“Hey, Action Against Hunger, come here!” Xukun Muhumed calls out to her bubbly 21-month-old daughter Anzal. Her curious eyes gaze at the unfamiliar sight of a car parked nearby, and then she runs toward her mother, giggling.
It is hard to tell that this cheerful child is the same Anzal of five months ago. At 16 months, Anzal could not do many of the things other children of her age could do, like hold her head steady on her own. After she developed diarrhea, vomiting, and a fever, her appetite was poor and her neck became too weak to support the weight of her head.
Xukun, her mother, was devastated but determined. “I was pregnant with my last born then, but was ready to take my daughter anywhere to save her life,” says the 28-year-old mother of six. Anzal’s father, however, felt differently. He had no hope that she would recover, and was resigned to losing his little girl to malnutrition.
Anzal and her family live in Aato, a village 25 miles west of ElBarde, a town in southwest Somalia. Her father Mohamud, 31, is a religious teacher at a local school and the sole breadwinner for the family of eight – they survive on his salary of less than 30 dollars a month.
As the disease progressed, Anzal refused to breastfeed because she had sores in her mouth. As the ailment took a turn for the worse, her parents brought her to a religious leader for remedy.
“Unfortunately, her condition was not getting any better. I was then advised to take her to the Action Against Hunger team, who were coming in a few days to visit our village,” Xukun says.
Zukun and Anzal arrived at the Action Against Hunger Outreach Center in Aato. After assessing her and seeing how severe her case was, the nurse recommended that Anzal should be referred to the Action Against Hunger Stabilization Center in ElBarde.
Anzal’s mother was ready to take her daughter to the Stabilization Center with our team, but her father Mohamud – who did not believe that a medical intervention would change anything – rejected that proposition. “I told them not to take her away, I can bury her here. I was hopeless,” he says dejectedly. “I just lost my herd of 30 goats to the drought and here I was about to lose my daughter.”
In vain, the Action Against Hunger team tried to convince him to take Anzal into the Stabilization Center. One week later, the team came again to conduct another checkup.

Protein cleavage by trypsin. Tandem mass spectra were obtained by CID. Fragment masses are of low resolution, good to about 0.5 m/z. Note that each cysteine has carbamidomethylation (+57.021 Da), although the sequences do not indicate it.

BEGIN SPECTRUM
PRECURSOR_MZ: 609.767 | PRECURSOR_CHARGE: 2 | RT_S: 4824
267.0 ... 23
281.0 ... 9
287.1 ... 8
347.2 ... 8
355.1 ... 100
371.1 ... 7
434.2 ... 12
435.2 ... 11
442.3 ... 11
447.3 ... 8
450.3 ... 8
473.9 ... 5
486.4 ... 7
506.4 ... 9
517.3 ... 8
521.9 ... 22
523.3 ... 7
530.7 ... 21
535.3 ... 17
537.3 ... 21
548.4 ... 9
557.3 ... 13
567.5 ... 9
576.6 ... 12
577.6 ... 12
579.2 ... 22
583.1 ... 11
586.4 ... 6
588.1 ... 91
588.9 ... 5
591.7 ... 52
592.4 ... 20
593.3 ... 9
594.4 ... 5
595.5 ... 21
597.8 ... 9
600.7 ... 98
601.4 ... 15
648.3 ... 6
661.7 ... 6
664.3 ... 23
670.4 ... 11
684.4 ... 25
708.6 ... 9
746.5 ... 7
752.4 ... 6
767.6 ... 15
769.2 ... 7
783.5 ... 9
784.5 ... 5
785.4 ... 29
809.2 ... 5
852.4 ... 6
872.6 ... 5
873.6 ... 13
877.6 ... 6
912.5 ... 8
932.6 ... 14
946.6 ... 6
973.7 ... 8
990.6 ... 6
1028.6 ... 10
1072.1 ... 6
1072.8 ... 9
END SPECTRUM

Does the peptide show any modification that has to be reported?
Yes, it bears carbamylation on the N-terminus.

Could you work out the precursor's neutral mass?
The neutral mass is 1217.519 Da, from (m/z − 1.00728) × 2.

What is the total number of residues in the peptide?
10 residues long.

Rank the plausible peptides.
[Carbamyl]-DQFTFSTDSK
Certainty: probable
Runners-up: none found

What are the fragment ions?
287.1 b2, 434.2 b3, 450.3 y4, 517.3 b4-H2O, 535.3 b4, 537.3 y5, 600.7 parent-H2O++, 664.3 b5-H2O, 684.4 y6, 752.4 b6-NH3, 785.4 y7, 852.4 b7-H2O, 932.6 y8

“We checked on Anzal and found that she was still hanging on. We tried to give her dad our piece of mind and persuade him to change his stance, but he was adamant and stood his ground. We were disappointed. Thankfully, he reluctantly accepted on our third visit,” says Abdikarim, Action Against Hunger Health Educator.
“Even though I accepted it, deep down I felt it wasn’t the best decision – I was wrong,” Mohamud says.
When Anzal was finally admitted to the Stabilization Center, she was extremely emaciated. Her temperature was over 100 degrees, and she had a lot of trouble feeding due to sores in her mouth. Anzal was fed through a tube for four days, put on antibiotics and painkillers to relieve her fever, and given therapeutic milk to treat her severe malnutrition. Her response was immediate.
“On day two, she was no longer feverish and, within a week, her oral sores completely healed. She was able to feed well. Anzal responded to treatment well and she gradually gained weight by the day,” says Abdinur, one of the nurses at the Stabilization Center.
In the Stabilization Center, Xukun learned from Action Against Hunger health educators about health and nutrition, including ways to help keep her daughter healthy. When she had recovered enough, Anzal was transferred to a Action Against Hunger Outpatient Therapeutic program in her home village of Aato, where she continued to receive nutrition treatment for two months.
Finally, she was transferred to the Action Against Hunger supplementary feeding program for another two months before she was discharged. When she returned home, Anzal continued to be closely monitored by Action Against Hunger Community Health Workers to ensure that there was no possibility of relapse.
“I nicknamed Anzal ‘Action Against Hunger’ because they saved her life,” Xukun says.
“Anzal’s case has eased our referrals from Aato. Now every parent believes that, if Anzal made it, their children can make it, too,” Abdikarim says.
Action Against Hunger’s Food Security and Livelihood team in ElBarde are planning to include Xukun in their upcoming Cash for Work program to help her earn an income to support her children and prevent another case of malnutrition in her family.